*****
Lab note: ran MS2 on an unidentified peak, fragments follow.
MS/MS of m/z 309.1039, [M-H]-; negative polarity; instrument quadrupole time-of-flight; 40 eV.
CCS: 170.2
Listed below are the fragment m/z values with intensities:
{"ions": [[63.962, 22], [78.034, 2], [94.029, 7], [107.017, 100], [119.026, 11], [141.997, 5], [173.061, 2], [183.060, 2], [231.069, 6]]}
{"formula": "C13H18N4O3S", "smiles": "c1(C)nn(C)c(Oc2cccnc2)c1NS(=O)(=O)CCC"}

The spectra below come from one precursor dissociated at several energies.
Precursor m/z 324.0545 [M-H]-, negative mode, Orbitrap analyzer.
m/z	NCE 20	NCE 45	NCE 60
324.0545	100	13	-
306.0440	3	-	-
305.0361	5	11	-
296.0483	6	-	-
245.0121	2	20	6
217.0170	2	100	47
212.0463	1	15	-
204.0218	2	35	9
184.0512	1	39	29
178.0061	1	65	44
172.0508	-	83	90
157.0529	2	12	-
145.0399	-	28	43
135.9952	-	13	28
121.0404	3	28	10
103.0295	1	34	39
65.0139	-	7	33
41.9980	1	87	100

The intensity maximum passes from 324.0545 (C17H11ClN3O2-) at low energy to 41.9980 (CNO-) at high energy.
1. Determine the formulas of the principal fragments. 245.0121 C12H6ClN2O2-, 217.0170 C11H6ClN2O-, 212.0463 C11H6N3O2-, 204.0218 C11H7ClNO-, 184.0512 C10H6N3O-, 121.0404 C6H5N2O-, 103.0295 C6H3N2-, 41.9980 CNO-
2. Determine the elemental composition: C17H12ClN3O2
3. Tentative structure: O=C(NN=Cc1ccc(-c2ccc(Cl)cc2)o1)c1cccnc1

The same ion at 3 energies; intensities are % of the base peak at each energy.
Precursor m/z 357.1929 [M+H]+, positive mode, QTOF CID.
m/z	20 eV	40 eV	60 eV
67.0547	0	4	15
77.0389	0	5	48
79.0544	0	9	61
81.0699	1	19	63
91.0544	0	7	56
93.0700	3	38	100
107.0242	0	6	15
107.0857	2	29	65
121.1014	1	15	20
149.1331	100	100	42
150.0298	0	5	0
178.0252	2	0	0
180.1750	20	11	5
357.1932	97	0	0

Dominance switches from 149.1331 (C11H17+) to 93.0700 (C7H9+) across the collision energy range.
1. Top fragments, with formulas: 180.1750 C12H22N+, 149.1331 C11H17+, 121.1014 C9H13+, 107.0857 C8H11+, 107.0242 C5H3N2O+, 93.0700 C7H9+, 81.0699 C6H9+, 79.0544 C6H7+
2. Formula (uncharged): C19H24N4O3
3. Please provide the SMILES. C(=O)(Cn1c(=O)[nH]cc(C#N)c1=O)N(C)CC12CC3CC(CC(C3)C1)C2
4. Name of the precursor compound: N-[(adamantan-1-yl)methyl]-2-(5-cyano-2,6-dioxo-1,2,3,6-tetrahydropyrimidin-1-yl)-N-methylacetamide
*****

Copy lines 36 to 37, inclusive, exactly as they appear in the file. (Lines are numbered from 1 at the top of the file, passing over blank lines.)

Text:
77.0389	0	5	48
79.0544	0	9	61